Time to confess. We are travelers who follow Lonely Planet guidebooks. We realise that Real Travellers look down on us, faithfully following the words as writ, clutching our chunky little books as we try to navigate our foreign adventures. We don’t take every recommendation as gospel but we do turn up at places populated by other followers. We’re OK with that. We’re getting older and less tolerant of bad surprises so some help and advice is appreciated. We’ll never be a Winifred or Wilfred Thesiger.
Three years ago we traveled in South East Asia using a Lonely Planet guidebook themed around the Mekong River. It included a good chapter on Yunnan Province in China as that is where the Mekong River originates. We considered that time getting between Laos and Vietnam via Yunnan but in the end didn’t. Nevertheless our interest was piqued as they say and here we were now traveling in Yunnan with that chapter ripped out of that book. (I think Wilfred might approve of our weight saving if not of the Lonely Planet concept.)
That 2009 guidebook spoke well of the undiscovered Shaxi region of Yunnan province. And I know, that’s the kiss of death for any undisturbed locality. However, we included Shaxi on our itinerary, hoping it was not yet overrun. Back in 2009 travel arrangements from Dali to Shaxi were a little indirect and informal. I was sure there would be more direct options by 2014 but enquiries at our Dali guesthouse revealed that the transport was no more organised than 5 years ago. This disappointed me; stupidly. It was a good sign that I couldn’t read. Anyway, enough of this introduction. Time to hit the road.
From Dali we had to backtrack to the Xiguan bus station by taxi, even though the bus came back past the Dali Old Town. Clutching our precious piece of paper from our guesthouse with our destination in Chinese characters we managed to get a ticket and a seat on a bus which we were fairly sure was going to where we needed to go – a small city where we would need to find a smaller bus to Shaxi. Once we set off I could follow our progress on my tablet which was certainly reassuring as the bus took all sorts of deviations closer to our destination.
Mostly we traveled on a four-lane motorway. Which had materialised since our guidebook was written. Safe overtaking and no lumbering agricultural vehicles makes for more relaxation. They seem to have taken care of some of the hills by tunneling through them. We stopped once for what we thought was a toilet and refreshment stop but it was more about feeding water to the bus. I don’t know why a modern bus consumes water and it wasn’t the only one we traveled on that was thirsty.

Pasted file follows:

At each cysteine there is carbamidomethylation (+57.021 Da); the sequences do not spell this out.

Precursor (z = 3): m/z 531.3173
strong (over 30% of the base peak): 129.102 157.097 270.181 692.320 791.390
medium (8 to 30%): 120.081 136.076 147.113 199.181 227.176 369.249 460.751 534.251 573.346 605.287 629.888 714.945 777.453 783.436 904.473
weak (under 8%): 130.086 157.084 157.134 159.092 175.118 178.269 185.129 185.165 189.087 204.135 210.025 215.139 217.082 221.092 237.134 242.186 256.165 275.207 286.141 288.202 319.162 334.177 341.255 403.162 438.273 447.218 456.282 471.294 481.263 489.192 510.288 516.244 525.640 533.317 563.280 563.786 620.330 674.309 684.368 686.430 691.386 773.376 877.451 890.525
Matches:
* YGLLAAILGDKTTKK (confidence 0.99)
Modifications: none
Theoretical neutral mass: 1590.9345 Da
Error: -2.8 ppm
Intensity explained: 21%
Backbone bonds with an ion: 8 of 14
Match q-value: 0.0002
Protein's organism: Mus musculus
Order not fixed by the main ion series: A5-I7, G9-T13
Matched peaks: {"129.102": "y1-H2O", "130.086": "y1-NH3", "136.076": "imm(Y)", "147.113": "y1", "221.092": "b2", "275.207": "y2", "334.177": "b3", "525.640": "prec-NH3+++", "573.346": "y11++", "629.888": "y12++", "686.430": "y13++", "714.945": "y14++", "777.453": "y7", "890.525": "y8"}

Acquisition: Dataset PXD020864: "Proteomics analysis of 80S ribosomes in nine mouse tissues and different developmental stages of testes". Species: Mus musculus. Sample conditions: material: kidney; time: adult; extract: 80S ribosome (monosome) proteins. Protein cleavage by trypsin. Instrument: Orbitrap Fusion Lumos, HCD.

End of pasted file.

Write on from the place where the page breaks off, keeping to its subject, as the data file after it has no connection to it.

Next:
Further up the motorway we exited onto minor roads and in a roundabout way reached our destination. There we were directed to a bunch of small vans with seats, one of which was going in our direction. We stood around with a bunch of people who turned out to be fellow passengers. The little van chugged over a big hill and down into Shaxi, our destination, about 50 minutes later. Good value for $2 each.
We were never completely sure but think Shaxi is the name for the wider area and Sideng Village is the name for the central town we were staying in. The central part is closed off for most vehicles which is great. Our map suggested our guesthouse Cato’s Inn wasn’t far away so we set off down a lovely lane and walked into a lovely town square.
We guessed our place was along a lane and headed along the most likely one. Not far along we asked someone who pointed out that we were practically standing beside the door. And a lovely guesthouse it was too.
After a bit of freshening up, we ambled back to the market square to take it all in. And to enjoy a nice Dali beer.
Later we went for a wander through some of the alleys of the town. It is a complete delight. I developed a bit of an attraction for some of the doorways.
After our evening meal we went for a walk down to the river. There is an interesting old bridge with very authentic-looking paving stones.
On the way back I was stunned by the ceiling of the tower stage in the square.
We had found a lovely guesthouse in a lovely village. The village is getting busier, and looked like it was gearing up for busier times. But it hasn’t happened yet. We felt like we were just in time. It still takes a bit more effort to get there. There was me wishing for more streamlined transportation. What was I thinking?